Sunday, 19 June 2016

Giving Feedback - Nits, Crits and Reviews

This piece, my personal thoughts about how to give a writer helpful feedback on their work, was originally posted on the ERWA blog ( I tweaked it slightly in light of some of the constructive comments offered on it.

One of the great features of being a contributor to the ERWA is the "storytime" mailing list, where we can post pieces of our work for constructive feedback. Of course, reading this can sometimes be disheartening, but I strongly believe that knowing what readers make of your work is a key step to becoming a better writer. Once I started offering feedback, I found it helped my own writing, particularly if I could mentally "step back" and be fairly objective about my work.

I'm sure every writer feels insecure and hopes for "wow, this is great". Realistically, the best we'll ever get is a variation on "this is good, hope I can help you make it even better".

So, if you want to give a writer some feedback, how can you be helpful?

The first thing is to remember that your feedback is your opinion. By all means be confident in your opinion, but the writer doesn't have to agree with you. It is their work, after all!

What you write may not come across quite as you intend, and it's only courteous to critique others in the way you hope they would your own work.

The simplest form of feedback is to tell them what you thought or how you felt about the story as a whole. You don't have to write a lot. Simply knowing that it engaged and entertained a reader can make a big difference to the writer's confidence, especially if they're having a rough patch and doubting themselves. If you really liked something, maybe the characters, dialogue or "action" scenes, say so. 

And why not make it your feedback? All you have to do is use "I" rather than a generic "you" or "the reader".

If you want to give more detailed feedback, this is typically in the form of "nits" and "crits".

Nits are details like punctuation, grammar, spelling, misplaced name tags, confused descriptions of action and so on. These are things an editor would look out for in a submitted manuscript. Remember that UK and US English have differences in spelling, vocabulary and usage.

Ideally "crit" means a constructive critique, not criticism in the everyday sense - someone put time and effort into writing that piece and will feel anxious about how it's received. Critiques may be fairly general comments about how you found the style, plot, use of dialogue, or the way characters are described, or they can be more in-depth, such as suggestions on how to rephrase sections.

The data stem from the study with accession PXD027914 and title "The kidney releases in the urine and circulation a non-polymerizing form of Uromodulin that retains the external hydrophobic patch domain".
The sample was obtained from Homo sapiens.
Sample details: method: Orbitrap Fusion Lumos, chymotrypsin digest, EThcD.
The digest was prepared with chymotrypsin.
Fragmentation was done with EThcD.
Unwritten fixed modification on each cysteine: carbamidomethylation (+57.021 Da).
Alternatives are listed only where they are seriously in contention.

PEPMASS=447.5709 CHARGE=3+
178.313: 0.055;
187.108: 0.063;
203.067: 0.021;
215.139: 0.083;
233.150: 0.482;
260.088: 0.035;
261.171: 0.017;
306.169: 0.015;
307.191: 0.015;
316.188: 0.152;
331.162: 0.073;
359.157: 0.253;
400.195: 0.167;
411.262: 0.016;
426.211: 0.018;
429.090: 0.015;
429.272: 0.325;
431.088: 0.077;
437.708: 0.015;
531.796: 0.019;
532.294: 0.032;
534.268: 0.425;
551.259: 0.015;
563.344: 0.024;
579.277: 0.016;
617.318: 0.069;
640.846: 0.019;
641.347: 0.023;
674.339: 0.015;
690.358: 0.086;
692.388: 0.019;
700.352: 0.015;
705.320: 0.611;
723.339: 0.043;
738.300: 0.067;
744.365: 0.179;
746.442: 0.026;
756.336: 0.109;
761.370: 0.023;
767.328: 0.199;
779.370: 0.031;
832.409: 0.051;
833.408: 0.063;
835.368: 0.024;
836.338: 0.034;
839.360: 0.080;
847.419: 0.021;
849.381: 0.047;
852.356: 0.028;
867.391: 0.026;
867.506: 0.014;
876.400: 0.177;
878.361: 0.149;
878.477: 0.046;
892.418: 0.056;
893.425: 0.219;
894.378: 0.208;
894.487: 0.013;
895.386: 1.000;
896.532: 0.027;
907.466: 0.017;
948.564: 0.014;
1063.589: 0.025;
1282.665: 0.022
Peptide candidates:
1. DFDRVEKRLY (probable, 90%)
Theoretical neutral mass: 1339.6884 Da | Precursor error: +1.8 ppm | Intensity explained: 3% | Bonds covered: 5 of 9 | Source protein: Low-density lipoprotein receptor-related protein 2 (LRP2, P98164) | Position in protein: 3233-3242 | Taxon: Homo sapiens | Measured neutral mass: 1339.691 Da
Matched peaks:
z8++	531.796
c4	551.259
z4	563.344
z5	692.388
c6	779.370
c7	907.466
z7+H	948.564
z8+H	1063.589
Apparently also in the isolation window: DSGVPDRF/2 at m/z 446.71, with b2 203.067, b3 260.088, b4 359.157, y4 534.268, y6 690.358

Reviews posted on book purchasing sites are what published writers want. Positive reviews encourage potential purchasers to buy. Amazon's system means a book is more likely to be suggested to customers once a certain number of reviews have been posted. Fake reviews can be purchased, but thankfully Amazon is taking steps to minimise this. I've seen claims that Amazon makes apparently arbitrary judgements about the reliability of some reviews, especially where they consider the author and reviewer to be "friends".

Any Amazon customer can post a review, and if they got the book from Amazon, they're shown as a "verified purchaser". Their system doesn't always share comments between the UK and US sites, so I have accounts with both and post the same review on each. If I bought the book from the UK site, I say so in the US review. If I was offered a free copy, I only accept it on the basis that I'll post my honest opinion, and I say so in the review.

I'm not a fan of structured reviews which summarise the story, as these can unwittingly include "spoilers". I try to say, in general terms, what I enjoyed about a book and acknowledge anything I didn't, basically what I'd say to a friend who asked me about the book. If I read a story to the end, I must have enjoyed it, so there are always things I can write about.

Now and again, we'll all come across a book we really don't like, either because it's not our sort of story or because we didn't like the way it was written. Do you post a bad review, even if it's our honest opinion, or just not bother? I'll leave that to you.

The ERWA is primarily for erotica writers. If you're curious to know more about it, their website is

To join the private e-mail based "storytime" critiquing group...

Wednesday, 8 June 2016


I had a lovely surprise over the weekend - an e-mail from Fireborn Publishing offering me a contract for the second novella in my series of erotic romances!

This story will be The King's Captain, and it develops the story on from Knights Errant.

So now I'm waiting for the editor to send me her comments on my draft, then get to work on the revisions which will turn it from a draft-with-potential to a published book. I enjoyed this process with my first book, even if it did get a bit hectic at times. If only I didn't have to fit writing in around a day job...

The other thing which caught me on the hop with my first novella was finding suitable images for the cover art. I was surprised how hard it was to search stock photo agency websites and find images I was happy with. So this time, I've already found some, including a photo of my own which I think fits the story pretty well.

As soon as I've got an agreed cover, I'll share it as part of my marketing effort. I've already come up with two blurbs, one really short and one a bit longer. I'll look at these a few more times, as other ideas might pop into my mind once I've re-read the story a few more times.

And I'm already writing the first draft of the third novella, about three-quarters of the way through. This one first popped into my imagination in the form of a very short story, about 400 words. Probably be about 40,000 words when I've finished it...